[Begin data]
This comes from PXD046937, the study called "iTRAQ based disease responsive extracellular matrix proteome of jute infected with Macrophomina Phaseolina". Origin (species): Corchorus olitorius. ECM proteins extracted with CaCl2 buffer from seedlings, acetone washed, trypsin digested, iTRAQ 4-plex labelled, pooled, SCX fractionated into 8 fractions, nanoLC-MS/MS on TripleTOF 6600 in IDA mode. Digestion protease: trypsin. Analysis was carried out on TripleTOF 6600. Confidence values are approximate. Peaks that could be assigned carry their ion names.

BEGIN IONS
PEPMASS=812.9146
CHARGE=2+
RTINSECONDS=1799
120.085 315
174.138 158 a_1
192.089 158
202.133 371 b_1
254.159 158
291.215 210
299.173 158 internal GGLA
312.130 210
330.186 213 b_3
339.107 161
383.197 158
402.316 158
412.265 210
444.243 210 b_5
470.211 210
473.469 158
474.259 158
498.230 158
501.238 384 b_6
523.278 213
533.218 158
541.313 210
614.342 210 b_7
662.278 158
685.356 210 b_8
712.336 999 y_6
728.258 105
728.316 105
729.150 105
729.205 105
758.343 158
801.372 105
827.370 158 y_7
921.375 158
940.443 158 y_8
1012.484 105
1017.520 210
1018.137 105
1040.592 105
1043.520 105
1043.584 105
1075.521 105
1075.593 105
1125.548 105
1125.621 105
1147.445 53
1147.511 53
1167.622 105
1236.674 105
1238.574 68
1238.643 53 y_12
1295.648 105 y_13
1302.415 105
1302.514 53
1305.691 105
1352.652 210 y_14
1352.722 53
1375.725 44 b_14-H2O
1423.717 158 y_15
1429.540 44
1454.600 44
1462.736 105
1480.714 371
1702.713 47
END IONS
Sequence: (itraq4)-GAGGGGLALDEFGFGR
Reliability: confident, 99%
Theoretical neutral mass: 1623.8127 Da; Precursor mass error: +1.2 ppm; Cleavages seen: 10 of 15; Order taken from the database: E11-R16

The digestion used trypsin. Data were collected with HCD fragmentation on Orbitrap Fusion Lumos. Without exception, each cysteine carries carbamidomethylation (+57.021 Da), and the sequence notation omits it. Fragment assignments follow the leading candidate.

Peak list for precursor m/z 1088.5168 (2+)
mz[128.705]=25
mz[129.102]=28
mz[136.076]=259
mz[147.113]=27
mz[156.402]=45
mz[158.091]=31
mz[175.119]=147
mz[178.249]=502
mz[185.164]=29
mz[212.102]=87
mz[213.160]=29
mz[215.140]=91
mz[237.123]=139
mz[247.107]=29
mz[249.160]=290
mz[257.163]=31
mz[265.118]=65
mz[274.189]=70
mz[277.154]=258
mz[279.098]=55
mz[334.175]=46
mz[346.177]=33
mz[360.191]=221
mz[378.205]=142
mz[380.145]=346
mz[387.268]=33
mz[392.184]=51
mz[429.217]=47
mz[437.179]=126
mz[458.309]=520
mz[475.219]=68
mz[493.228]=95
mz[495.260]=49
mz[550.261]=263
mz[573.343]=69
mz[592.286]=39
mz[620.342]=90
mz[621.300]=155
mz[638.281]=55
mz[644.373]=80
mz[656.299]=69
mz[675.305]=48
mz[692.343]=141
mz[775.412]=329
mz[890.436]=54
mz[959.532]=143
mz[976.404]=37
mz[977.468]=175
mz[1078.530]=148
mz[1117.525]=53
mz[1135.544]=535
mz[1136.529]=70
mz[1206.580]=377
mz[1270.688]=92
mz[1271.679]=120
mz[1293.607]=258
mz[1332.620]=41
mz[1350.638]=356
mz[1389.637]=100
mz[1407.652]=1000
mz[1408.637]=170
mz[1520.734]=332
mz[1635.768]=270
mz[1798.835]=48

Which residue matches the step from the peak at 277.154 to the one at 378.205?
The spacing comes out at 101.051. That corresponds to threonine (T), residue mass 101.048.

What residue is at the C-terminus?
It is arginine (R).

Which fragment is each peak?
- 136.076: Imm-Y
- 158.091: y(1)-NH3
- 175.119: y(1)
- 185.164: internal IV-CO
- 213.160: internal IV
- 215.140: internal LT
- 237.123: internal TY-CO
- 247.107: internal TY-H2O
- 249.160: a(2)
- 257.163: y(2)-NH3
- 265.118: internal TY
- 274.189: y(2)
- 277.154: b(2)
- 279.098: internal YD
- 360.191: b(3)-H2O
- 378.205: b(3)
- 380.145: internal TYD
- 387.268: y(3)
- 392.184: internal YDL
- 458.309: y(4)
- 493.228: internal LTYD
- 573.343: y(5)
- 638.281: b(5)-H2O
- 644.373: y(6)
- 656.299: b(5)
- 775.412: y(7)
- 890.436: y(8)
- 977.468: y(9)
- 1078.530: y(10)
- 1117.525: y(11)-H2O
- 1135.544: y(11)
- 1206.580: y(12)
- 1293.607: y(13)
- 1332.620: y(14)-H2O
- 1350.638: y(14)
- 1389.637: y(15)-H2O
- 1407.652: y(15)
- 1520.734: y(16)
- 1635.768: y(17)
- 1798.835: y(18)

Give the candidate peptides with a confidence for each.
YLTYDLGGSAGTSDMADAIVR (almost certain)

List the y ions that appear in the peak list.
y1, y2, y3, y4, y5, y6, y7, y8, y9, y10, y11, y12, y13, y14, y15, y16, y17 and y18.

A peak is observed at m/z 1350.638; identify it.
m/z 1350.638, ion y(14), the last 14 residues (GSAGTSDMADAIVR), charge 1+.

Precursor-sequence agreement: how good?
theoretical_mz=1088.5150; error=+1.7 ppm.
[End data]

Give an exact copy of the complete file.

This comes from PXD046937, the study called "iTRAQ based disease responsive extracellular matrix proteome of jute infected with Macrophomina Phaseolina". Origin (species): Corchorus olitorius. ECM proteins extracted with CaCl2 buffer from seedlings, acetone washed, trypsin digested, iTRAQ 4-plex labelled, pooled, SCX fractionated into 8 fractions, nanoLC-MS/MS on TripleTOF 6600 in IDA mode. Digestion protease: trypsin. Analysis was carried out on TripleTOF 6600. Confidence values are approximate. Peaks that could be assigned carry their ion names.

BEGIN IONS
PEPMASS=812.9146
CHARGE=2+
RTINSECONDS=1799
120.085 315
174.138 158 a_1
192.089 158
202.133 371 b_1
254.159 158
291.215 210
299.173 158 internal GGLA
312.130 210
330.186 213 b_3
339.107 161
383.197 158
402.316 158
412.265 210
444.243 210 b_5
470.211 210
473.469 158
474.259 158
498.230 158
501.238 384 b_6
523.278 213
533.218 158
541.313 210
614.342 210 b_7
662.278 158
685.356 210 b_8
712.336 999 y_6
728.258 105
728.316 105
729.150 105
729.205 105
758.343 158
801.372 105
827.370 158 y_7
921.375 158
940.443 158 y_8
1012.484 105
1017.520 210
1018.137 105
1040.592 105
1043.520 105
1043.584 105
1075.521 105
1075.593 105
1125.548 105
1125.621 105
1147.445 53
1147.511 53
1167.622 105
1236.674 105
1238.574 68
1238.643 53 y_12
1295.648 105 y_13
1302.415 105
1302.514 53
1305.691 105
1352.652 210 y_14
1352.722 53
1375.725 44 b_14-H2O
1423.717 158 y_15
1429.540 44
1454.600 44
1462.736 105
1480.714 371
1702.713 47
END IONS
Sequence: (itraq4)-GAGGGGLALDEFGFGR
Reliability: confident, 99%
Theoretical neutral mass: 1623.8127 Da; Precursor mass error: +1.2 ppm; Cleavages seen: 10 of 15; Order taken from the database: E11-R16

The digestion used trypsin. Data were collected with HCD fragmentation on Orbitrap Fusion Lumos. Without exception, each cysteine carries carbamidomethylation (+57.021 Da), and the sequence notation omits it. Fragment assignments follow the leading candidate.

Peak list for precursor m/z 1088.5168 (2+)
mz[128.705]=25
mz[129.102]=28
mz[136.076]=259
mz[147.113]=27
mz[156.402]=45
mz[158.091]=31
mz[175.119]=147
mz[178.249]=502
mz[185.164]=29
mz[212.102]=87
mz[213.160]=29
mz[215.140]=91
mz[237.123]=139
mz[247.107]=29
mz[249.160]=290
mz[257.163]=31
mz[265.118]=65
mz[274.189]=70
mz[277.154]=258
mz[279.098]=55
mz[334.175]=46
mz[346.177]=33
mz[360.191]=221
mz[378.205]=142
mz[380.145]=346
mz[387.268]=33
mz[392.184]=51
mz[429.217]=47
mz[437.179]=126
mz[458.309]=520
mz[475.219]=68
mz[493.228]=95
mz[495.260]=49
mz[550.261]=263
mz[573.343]=69
mz[592.286]=39
mz[620.342]=90
mz[621.300]=155
mz[638.281]=55
mz[644.373]=80
mz[656.299]=69
mz[675.305]=48
mz[692.343]=141
mz[775.412]=329
mz[890.436]=54
mz[959.532]=143
mz[976.404]=37
mz[977.468]=175
mz[1078.530]=148
mz[1117.525]=53
mz[1135.544]=535
mz[1136.529]=70
mz[1206.580]=377
mz[1270.688]=92
mz[1271.679]=120
mz[1293.607]=258
mz[1332.620]=41
mz[1350.638]=356
mz[1389.637]=100
mz[1407.652]=1000
mz[1408.637]=170
mz[1520.734]=332
mz[1635.768]=270
mz[1798.835]=48

Which residue matches the step from the peak at 277.154 to the one at 378.205?
The spacing comes out at 101.051. That corresponds to threonine (T), residue mass 101.048.

What residue is at the C-terminus?
It is arginine (R).

Which fragment is each peak?
- 136.076: Imm-Y
- 158.091: y(1)-NH3
- 175.119: y(1)
- 185.164: internal IV-CO
- 213.160: internal IV
- 215.140: internal LT
- 237.123: internal TY-CO
- 247.107: internal TY-H2O
- 249.160: a(2)
- 257.163: y(2)-NH3
- 265.118: internal TY
- 274.189: y(2)
- 277.154: b(2)
- 279.098: internal YD
- 360.191: b(3)-H2O
- 378.205: b(3)
- 380.145: internal TYD
- 387.268: y(3)
- 392.184: internal YDL
- 458.309: y(4)
- 493.228: internal LTYD
- 573.343: y(5)
- 638.281: b(5)-H2O
- 644.373: y(6)
- 656.299: b(5)
- 775.412: y(7)
- 890.436: y(8)
- 977.468: y(9)
- 1078.530: y(10)
- 1117.525: y(11)-H2O
- 1135.544: y(11)
- 1206.580: y(12)
- 1293.607: y(13)
- 1332.620: y(14)-H2O
- 1350.638: y(14)
- 1389.637: y(15)-H2O
- 1407.652: y(15)
- 1520.734: y(16)
- 1635.768: y(17)
- 1798.835: y(18)

Give the candidate peptides with a confidence for each.
YLTYDLGGSAGTSDMADAIVR (almost certain)

List the y ions that appear in the peak list.
y1, y2, y3, y4, y5, y6, y7, y8, y9, y10, y11, y12, y13, y14, y15, y16, y17 and y18.

A peak is observed at m/z 1350.638; identify it.
m/z 1350.638, ion y(14), the last 14 residues (GSAGTSDMADAIVR), charge 1+.

Precursor-sequence agreement: how good?
theoretical_mz=1088.5150; error=+1.7 ppm.